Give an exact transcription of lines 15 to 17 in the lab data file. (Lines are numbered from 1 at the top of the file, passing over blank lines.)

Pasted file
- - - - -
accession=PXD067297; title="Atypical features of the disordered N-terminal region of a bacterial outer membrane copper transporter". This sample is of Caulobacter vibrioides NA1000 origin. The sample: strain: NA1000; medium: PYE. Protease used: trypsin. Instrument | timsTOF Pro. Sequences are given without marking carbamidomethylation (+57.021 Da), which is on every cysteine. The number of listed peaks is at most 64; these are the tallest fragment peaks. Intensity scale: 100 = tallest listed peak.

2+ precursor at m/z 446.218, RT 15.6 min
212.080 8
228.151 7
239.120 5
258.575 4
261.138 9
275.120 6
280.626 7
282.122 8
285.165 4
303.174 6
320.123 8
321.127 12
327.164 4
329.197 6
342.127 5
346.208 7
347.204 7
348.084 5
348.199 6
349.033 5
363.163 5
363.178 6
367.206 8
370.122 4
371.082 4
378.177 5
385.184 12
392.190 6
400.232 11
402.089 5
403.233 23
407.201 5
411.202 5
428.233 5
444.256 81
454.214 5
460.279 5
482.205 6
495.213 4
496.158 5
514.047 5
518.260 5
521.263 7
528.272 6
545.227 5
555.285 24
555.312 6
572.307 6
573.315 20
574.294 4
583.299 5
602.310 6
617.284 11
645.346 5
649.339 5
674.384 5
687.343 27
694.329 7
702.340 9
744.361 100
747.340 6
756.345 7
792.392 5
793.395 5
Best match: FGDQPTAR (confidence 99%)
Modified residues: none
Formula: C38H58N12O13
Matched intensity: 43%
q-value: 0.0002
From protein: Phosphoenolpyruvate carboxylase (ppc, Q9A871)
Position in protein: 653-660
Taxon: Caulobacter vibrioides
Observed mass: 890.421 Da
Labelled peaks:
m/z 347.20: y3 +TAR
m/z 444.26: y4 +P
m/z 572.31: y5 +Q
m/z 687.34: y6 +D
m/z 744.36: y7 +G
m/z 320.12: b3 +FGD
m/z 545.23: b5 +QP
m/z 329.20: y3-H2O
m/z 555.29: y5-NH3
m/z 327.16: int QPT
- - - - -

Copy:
327.164 4
329.197 6
342.127 5